First of all, what a splendid post! We quoted and linked to it on Mandalation.
I am also fascinated by the minds who think on conspiracy. It takes a lot of work and imagination to think it up! Neptune--in the symbolic language of astrology--rules conspiracy, spirituality, prison, self-delusion, alcohol and movies...and forms a hard aspect in the U.S.A.'s chart--meaning there's way too much of all that stuff here in the states.
Nutritionists might tell you that one's pb&j is really connected with one's accomplishments in life: junk food like that will make you lethargic and depressed--and probably prone to make up fantasy stories about invisible lizard men to blame your life upon.
6/20/06, 12:03 PM
This is in part why I'm cautious about "conspiracies". To think that everything is secretly manipulated by some cabal does make it easy to shirk any responsibility.
I do, to some extent, think that there is a wealthy elite. But that's just how capitalism works. They aren't in shadows, and there's nothing mysterious or secretive about how they do business--all you have to do is read the Wall Street Journal or any paper's business section. It's no conspiracy.
And that's the important thing--when you realize it's not a conspiracy, then you realize that you have the power to change things, even if it's only your own spending habits, like your example of the sweatshops.
Anyway, I like your blog; it's (unfortunately) unique that a Druid is writing on current, important issues.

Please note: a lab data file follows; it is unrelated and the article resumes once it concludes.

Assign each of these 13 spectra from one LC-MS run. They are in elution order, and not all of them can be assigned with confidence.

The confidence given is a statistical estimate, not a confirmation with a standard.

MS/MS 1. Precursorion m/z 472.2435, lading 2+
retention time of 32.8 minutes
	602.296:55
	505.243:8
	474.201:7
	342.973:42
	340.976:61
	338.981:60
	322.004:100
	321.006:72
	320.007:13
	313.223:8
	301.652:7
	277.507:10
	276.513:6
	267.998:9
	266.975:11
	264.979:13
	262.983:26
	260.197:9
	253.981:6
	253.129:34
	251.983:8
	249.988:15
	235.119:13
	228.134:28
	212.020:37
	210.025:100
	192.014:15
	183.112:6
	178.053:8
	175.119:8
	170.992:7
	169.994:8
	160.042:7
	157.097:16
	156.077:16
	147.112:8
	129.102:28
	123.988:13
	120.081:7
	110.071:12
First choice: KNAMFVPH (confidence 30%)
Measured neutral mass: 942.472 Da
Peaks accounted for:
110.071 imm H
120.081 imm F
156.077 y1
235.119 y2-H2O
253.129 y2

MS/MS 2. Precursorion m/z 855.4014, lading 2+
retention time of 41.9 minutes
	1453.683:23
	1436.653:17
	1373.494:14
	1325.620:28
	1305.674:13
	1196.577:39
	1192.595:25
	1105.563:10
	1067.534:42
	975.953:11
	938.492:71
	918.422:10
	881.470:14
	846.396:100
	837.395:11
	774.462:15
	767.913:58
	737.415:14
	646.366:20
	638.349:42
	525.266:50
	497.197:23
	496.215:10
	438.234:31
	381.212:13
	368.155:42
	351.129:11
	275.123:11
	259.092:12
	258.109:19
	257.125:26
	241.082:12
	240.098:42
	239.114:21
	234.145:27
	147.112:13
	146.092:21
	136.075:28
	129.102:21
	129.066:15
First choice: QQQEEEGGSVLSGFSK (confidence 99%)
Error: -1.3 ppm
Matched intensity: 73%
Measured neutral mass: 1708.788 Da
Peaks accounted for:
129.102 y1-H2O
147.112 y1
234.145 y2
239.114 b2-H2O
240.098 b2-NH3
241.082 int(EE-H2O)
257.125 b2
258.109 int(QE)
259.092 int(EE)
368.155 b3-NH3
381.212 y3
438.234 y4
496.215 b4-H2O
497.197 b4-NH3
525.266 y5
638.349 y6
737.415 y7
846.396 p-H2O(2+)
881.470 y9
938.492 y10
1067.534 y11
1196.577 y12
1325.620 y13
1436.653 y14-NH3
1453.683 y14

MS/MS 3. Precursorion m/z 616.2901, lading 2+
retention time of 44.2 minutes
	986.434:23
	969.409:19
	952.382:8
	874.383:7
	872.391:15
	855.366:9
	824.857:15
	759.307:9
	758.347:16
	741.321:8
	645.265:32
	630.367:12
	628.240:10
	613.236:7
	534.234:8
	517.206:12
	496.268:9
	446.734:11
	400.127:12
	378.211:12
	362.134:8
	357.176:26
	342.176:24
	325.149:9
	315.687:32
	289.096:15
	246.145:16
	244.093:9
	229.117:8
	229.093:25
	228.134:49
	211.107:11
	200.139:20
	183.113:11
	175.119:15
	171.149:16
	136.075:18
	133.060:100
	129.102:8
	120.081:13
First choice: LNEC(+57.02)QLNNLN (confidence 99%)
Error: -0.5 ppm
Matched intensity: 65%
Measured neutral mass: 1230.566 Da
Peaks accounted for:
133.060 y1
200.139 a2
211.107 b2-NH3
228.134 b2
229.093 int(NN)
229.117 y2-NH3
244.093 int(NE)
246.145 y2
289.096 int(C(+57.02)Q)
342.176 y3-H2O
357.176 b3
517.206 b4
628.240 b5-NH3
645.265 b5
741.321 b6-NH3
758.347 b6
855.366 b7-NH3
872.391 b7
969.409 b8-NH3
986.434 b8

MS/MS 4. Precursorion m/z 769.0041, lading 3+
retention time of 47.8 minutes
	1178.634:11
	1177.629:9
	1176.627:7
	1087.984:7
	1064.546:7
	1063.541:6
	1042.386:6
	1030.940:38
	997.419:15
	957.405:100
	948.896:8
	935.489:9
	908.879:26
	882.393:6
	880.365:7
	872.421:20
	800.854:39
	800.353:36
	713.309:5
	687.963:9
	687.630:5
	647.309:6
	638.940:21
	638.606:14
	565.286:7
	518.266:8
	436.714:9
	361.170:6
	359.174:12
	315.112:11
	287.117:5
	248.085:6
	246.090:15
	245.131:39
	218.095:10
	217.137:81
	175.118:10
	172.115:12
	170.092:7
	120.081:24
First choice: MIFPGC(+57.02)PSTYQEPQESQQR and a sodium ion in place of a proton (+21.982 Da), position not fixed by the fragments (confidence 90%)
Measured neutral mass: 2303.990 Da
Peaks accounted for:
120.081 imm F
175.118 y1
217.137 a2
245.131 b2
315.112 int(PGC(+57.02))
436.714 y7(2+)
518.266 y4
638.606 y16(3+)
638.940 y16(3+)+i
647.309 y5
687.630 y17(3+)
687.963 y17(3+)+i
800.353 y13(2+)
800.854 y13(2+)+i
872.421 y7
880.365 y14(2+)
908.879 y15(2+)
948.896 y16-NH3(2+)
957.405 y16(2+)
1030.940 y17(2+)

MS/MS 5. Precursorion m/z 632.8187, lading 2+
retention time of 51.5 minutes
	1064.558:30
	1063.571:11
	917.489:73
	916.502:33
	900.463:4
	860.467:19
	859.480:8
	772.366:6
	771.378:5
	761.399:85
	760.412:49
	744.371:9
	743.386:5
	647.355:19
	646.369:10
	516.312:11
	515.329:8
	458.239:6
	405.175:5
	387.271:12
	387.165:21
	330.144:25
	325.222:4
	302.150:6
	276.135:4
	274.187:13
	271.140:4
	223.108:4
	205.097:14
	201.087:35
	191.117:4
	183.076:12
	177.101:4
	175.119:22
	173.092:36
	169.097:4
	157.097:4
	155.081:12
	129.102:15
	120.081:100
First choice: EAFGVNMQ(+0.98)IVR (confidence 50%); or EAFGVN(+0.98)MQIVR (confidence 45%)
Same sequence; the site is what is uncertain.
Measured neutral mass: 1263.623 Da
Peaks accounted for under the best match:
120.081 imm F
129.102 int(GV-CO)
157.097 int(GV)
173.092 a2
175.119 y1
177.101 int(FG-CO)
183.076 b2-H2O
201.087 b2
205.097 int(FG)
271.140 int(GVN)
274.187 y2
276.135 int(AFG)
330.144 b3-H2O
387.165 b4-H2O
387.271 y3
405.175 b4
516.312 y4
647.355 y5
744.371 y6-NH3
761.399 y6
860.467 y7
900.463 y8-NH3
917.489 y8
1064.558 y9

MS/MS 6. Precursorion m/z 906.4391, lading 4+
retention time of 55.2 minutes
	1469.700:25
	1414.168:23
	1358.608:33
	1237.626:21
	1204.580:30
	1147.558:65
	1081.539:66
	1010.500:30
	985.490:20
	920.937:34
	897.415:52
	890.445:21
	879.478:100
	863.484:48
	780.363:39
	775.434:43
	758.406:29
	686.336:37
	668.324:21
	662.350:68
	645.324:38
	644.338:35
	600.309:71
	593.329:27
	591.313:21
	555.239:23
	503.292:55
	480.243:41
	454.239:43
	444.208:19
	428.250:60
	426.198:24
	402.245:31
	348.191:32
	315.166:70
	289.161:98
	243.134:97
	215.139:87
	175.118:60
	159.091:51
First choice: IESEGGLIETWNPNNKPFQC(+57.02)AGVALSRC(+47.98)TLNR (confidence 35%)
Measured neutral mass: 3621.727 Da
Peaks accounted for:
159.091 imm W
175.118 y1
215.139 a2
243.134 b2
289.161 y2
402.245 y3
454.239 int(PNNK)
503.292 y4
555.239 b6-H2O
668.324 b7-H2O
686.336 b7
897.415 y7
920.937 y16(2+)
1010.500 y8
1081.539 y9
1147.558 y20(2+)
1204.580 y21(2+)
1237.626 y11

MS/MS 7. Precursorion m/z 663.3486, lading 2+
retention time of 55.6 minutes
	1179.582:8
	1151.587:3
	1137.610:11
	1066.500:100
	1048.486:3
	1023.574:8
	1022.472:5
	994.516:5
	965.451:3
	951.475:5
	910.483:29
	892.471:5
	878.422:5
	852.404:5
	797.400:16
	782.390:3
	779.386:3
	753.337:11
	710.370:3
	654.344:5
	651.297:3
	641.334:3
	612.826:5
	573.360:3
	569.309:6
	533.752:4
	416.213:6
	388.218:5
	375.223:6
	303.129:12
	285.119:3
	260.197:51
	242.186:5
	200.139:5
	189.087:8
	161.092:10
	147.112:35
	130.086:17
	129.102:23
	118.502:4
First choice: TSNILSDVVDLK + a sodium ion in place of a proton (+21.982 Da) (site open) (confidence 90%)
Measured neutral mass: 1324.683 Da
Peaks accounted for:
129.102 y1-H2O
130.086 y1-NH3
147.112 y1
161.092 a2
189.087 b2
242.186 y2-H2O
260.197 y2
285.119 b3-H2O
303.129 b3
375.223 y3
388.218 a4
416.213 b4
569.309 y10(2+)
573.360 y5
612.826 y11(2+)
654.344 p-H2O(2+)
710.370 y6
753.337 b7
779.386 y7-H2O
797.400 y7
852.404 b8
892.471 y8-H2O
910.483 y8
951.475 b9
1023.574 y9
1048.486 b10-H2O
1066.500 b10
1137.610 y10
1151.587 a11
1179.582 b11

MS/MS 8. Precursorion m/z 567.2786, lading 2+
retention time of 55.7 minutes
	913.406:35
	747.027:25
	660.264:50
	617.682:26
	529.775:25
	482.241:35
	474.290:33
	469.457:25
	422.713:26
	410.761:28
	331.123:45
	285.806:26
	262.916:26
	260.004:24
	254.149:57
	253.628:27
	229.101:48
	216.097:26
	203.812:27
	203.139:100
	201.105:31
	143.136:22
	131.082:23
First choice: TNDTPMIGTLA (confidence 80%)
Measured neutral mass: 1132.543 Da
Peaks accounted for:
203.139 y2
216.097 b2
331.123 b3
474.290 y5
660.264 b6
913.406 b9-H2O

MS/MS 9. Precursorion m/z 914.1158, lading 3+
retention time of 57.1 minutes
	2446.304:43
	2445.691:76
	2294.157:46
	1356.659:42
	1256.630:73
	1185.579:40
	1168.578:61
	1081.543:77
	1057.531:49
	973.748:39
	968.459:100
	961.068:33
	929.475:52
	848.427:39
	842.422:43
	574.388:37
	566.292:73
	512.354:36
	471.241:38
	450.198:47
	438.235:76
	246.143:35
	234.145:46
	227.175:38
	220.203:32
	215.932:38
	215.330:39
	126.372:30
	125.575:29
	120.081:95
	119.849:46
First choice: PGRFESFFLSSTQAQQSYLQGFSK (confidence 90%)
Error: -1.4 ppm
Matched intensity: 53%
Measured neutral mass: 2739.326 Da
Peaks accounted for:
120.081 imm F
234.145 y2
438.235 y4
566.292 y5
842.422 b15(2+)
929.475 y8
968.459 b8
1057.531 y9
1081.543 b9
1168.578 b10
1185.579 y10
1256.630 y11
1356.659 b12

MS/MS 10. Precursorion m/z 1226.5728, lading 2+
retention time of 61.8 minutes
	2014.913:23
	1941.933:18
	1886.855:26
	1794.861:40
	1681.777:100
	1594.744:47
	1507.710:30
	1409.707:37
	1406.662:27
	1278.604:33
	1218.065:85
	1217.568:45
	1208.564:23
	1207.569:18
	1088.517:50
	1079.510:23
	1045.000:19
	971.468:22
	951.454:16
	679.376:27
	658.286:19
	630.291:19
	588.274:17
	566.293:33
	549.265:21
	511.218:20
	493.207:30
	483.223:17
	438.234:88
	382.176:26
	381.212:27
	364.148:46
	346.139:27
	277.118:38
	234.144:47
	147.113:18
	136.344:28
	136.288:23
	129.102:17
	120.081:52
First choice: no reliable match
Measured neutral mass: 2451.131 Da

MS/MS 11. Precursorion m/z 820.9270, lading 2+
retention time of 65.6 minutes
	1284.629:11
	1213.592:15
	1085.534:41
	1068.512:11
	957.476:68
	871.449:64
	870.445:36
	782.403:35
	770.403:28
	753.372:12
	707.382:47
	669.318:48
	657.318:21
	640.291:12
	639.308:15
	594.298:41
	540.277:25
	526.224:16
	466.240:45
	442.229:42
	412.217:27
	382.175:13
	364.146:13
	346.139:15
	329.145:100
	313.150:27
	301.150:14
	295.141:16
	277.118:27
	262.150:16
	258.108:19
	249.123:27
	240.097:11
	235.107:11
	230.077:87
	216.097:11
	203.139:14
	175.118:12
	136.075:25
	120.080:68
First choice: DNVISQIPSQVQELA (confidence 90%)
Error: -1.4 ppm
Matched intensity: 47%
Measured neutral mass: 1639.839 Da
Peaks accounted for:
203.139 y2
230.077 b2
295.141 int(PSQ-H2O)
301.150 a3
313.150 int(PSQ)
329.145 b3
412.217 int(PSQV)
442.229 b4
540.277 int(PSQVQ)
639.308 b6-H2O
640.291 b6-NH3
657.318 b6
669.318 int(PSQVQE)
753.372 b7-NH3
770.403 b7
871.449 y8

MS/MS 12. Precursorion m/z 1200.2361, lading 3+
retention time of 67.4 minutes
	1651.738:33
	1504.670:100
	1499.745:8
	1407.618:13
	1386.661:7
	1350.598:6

6/21/06, 8:43 AM
Great post. One thing extra about conspiracy theories and those that enthuse about them is that they make the beliver feel special in that they see the real situation while the rest of us haplessly continue with our lives. It plays into the "chosen people" syndrome, which is another compensation for choosing a belief system like this, apart from having someone to blame for the world's ills. You also get to think that you are "special" and have an uncommon insight into things. You can see evidence of this among some in the Peak Oil community. Usually those who are peddling doom rather than solutions.
This post leads nicely into your following one "nothing like us ever was" in that respect. Americans arguably have this chosen people motif in their national mythology, although the same could be said of any country that has had an empire at some stage.
Personally I like the "Hanlon's Razor" explanation "Never attribute to malice that which is adequately explained by stupidity" with the less sneering "ignorance" in the place of "stupidity".
7/5/06, 1:52 PM
When I worked as a secretary in NYC real estate, I saw the secret cabal at work. It wasn't so secret: a bunch of fat white-haired men sitting around a conference table making million-dollar decisions that would affect an entire neighborhood. All whites, no women. It was actually kind of weird to look at.
What I really love is people who are afraid of Rex Mundi. A friend of mine asked me if I believed in him once. I said no, but even if he existed, I wouldn't want to poke him with a stick until he noticed me and came after me, would I?
7/11/06, 8:03 AM